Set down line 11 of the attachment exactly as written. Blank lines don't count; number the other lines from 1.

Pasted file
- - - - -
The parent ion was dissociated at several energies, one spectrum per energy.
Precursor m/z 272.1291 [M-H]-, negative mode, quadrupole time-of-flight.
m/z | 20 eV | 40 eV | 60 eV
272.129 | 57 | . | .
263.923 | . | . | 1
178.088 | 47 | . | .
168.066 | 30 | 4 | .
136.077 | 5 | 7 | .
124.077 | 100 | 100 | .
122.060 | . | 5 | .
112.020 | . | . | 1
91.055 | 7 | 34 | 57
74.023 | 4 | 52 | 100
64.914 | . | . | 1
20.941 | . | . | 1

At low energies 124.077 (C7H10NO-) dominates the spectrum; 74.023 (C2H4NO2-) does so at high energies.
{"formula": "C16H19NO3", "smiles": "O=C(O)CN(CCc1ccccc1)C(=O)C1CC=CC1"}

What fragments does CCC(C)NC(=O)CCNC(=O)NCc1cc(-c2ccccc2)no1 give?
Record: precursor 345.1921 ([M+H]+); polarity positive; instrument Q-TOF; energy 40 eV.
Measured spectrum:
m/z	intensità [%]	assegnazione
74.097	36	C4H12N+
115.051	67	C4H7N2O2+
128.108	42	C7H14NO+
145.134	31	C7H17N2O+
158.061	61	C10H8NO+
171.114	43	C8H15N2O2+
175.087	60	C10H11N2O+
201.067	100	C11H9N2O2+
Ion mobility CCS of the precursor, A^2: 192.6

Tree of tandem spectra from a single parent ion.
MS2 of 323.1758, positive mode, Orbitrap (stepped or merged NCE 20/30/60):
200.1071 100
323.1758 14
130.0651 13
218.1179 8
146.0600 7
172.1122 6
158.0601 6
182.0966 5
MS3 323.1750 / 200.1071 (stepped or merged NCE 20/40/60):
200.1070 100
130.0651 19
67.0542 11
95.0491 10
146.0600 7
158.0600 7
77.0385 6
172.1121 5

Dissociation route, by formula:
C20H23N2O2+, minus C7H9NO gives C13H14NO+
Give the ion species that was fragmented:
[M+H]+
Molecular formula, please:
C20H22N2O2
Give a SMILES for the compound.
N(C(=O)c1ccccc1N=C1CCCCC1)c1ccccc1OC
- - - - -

112.020 | . | . | 1